On midnight of January 16, 1920, one of the started around the turn of the century, when many people got the idea that most of what was wrong with America was caused by boozepersonal habits and customs of most Americans came to a sudden halt. It . They saw prohibition as the silver hammer that would decimate all of their alky-related woes. Instead, it turned out to be the lodestone that lead America into thirteen years of chaos. The eighteenth amendment was ineffective because it was unenforceable, it caused an explosive growth in crime, and it increased the amount of alcohol consumption.
The Eighteenth Amendment was put into effect to prohibit the manufacture, sale and transportation of all intoxicating liquors. Shortly afterward, the Volstead Act, named for author Andrew J. Volstead, was put into effect. This complimentary law determined intoxicating liquor as anything having an alcohol content of more than 0.5 percent, omitting alcohol used for medicinal and sacramental purposes; this act set up guidelines for enforcement as well (Altman 15). Prohibition was meant to reduce the consumption of alcohol, and thereby reduce crime, poverty, death rates, and improve the economy and general quality of life. This, however, was undoubtedly to no avail.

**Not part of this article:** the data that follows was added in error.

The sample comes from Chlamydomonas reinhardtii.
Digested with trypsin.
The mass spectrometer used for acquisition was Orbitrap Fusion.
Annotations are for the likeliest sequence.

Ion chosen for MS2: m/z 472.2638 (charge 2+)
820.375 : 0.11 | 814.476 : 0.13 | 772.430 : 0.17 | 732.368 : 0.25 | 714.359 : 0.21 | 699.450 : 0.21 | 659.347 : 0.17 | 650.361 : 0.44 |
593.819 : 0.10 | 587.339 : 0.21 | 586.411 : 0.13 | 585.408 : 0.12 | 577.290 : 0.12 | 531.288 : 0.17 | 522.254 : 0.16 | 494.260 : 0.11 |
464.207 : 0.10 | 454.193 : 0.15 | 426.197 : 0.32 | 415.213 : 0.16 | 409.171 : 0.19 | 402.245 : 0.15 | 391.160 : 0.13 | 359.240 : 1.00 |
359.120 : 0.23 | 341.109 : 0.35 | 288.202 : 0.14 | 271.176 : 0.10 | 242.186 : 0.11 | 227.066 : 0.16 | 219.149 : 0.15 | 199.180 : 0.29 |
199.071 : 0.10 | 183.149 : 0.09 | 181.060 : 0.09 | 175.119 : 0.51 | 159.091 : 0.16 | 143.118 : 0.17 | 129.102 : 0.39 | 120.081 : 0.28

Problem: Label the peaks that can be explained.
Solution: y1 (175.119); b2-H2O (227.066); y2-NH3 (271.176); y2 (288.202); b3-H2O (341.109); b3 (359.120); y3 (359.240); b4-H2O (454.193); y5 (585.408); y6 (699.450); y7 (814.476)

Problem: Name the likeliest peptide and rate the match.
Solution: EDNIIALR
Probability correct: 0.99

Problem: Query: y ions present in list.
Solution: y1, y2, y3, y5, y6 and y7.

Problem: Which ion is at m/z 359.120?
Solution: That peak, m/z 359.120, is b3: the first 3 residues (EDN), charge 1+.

After the Volstead Act was put into place to determine precise laws and methods of enforcement, the Federal Prohibition Bureau was developed in order to see that the Volstead Act was enforced. Nevertheless, these laws were frequently violated by bootleggers and commoners alike. Bootleggers smuggled liquor from overseas and Canada, stole it from government warehouses, and produced their own. Many people hid their liquor in hip flasks, false books, hollow canes, and anything else they could find. (Bowen 159). There were also illegal speakeasies which replaced saloons soon after the start of prohibition. By 1925, there were over 100,000 speakeasies in New York City alone (Bowen 160). As good as the ideal... [continues]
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(1999, 10). American Prohibition. StudyMode.com. Retrieved 10, 1999, from http://www.studymode.com/essays/American-Prohibition-8734.html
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"American Prohibition." StudyMode.com. 10, 1999. Accessed 10, 1999. http://www.studymode.com/essays/American-Prohibition-8734.html.